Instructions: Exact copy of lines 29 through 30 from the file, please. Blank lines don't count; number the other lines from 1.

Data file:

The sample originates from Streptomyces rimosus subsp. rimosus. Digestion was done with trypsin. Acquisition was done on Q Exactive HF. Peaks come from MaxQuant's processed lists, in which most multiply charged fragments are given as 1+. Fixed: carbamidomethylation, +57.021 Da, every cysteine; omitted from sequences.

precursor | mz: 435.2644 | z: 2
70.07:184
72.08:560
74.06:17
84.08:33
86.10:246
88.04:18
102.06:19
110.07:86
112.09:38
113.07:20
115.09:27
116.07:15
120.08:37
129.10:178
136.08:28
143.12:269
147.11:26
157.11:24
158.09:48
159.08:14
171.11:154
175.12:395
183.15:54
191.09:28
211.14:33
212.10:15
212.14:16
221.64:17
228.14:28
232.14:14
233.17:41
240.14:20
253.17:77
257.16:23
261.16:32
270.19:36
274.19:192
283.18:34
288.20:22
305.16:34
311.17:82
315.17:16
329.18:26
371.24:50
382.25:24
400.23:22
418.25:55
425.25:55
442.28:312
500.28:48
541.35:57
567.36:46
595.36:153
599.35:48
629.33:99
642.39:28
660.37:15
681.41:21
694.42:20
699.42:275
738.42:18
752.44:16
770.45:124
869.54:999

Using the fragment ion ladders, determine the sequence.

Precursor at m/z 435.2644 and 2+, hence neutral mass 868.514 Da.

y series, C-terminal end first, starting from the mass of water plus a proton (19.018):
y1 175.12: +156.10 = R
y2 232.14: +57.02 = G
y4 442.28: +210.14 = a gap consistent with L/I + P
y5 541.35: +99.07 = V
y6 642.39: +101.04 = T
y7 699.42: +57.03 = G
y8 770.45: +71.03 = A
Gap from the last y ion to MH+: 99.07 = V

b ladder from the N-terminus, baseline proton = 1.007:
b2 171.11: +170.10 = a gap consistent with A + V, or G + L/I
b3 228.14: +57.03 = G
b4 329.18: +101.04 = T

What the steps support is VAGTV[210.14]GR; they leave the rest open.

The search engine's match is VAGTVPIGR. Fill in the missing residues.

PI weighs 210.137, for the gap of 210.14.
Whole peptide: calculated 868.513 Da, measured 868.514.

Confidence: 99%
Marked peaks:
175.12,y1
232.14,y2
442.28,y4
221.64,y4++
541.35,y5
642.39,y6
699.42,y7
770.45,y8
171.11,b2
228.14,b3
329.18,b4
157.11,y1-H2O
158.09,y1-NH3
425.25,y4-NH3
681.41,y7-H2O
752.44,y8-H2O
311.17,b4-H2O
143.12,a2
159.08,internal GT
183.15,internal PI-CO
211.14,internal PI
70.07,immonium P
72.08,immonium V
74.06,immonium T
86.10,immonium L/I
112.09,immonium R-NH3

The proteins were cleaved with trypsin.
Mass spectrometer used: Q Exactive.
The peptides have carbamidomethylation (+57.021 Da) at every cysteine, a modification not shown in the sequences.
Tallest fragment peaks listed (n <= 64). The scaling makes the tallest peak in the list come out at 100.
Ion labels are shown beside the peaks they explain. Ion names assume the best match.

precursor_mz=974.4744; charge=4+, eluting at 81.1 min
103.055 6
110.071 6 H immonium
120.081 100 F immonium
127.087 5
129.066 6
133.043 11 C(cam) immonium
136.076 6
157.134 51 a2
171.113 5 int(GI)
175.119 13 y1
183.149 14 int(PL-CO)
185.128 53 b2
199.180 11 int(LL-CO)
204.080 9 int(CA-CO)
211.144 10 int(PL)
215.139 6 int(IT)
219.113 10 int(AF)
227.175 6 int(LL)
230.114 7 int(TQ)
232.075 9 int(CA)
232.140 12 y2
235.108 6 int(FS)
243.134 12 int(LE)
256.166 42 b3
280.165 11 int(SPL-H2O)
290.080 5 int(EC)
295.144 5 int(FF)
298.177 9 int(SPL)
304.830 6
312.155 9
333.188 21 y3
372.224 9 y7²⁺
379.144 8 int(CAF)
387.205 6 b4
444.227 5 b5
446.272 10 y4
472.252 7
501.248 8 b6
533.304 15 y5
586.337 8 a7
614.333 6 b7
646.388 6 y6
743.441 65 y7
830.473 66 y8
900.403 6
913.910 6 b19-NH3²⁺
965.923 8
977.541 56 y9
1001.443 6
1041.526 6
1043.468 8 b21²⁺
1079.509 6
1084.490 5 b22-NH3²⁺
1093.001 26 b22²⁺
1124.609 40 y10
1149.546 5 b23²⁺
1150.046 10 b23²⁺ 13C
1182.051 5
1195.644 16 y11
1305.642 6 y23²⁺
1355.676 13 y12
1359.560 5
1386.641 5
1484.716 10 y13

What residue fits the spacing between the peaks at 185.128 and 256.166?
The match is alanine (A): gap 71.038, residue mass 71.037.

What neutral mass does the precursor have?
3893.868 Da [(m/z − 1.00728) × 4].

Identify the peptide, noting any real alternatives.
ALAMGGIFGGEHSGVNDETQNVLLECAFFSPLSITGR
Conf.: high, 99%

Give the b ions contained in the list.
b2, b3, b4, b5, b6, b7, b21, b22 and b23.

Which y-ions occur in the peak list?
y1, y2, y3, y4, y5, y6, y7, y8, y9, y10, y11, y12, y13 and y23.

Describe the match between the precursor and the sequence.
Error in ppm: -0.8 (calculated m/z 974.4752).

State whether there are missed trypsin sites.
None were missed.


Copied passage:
212.14:16
221.64:17